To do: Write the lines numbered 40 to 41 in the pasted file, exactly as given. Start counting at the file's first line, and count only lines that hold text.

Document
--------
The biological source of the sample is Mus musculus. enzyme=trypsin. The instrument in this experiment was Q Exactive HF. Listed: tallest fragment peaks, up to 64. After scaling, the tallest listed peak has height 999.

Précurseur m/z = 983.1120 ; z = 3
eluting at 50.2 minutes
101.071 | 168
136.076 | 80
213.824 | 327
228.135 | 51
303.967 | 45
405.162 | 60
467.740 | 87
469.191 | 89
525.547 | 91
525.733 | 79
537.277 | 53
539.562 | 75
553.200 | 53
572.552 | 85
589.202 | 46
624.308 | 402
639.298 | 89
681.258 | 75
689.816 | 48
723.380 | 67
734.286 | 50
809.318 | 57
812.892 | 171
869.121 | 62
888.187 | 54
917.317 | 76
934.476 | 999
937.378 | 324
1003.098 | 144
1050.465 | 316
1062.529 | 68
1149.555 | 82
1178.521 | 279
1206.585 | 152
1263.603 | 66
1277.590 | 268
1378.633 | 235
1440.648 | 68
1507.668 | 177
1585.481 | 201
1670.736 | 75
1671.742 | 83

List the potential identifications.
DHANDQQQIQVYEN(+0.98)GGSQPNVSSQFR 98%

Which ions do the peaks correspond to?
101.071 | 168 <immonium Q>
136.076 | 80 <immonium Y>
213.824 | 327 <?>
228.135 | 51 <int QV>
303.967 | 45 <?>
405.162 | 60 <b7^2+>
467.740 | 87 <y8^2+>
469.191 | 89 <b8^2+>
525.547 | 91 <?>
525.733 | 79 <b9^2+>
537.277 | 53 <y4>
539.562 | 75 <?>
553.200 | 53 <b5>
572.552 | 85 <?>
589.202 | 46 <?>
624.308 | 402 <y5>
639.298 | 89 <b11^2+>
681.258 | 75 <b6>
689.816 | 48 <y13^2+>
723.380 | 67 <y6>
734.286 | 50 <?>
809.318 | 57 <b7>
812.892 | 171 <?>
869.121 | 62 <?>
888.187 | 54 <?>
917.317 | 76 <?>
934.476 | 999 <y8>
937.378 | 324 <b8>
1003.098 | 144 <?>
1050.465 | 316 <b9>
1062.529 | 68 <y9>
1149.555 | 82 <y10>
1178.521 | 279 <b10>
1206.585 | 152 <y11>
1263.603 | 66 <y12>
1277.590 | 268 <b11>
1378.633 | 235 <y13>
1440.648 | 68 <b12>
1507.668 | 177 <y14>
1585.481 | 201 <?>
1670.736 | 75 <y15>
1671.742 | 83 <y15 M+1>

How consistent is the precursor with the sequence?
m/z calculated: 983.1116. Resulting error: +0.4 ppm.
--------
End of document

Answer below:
1378.633 | 235
1440.648 | 68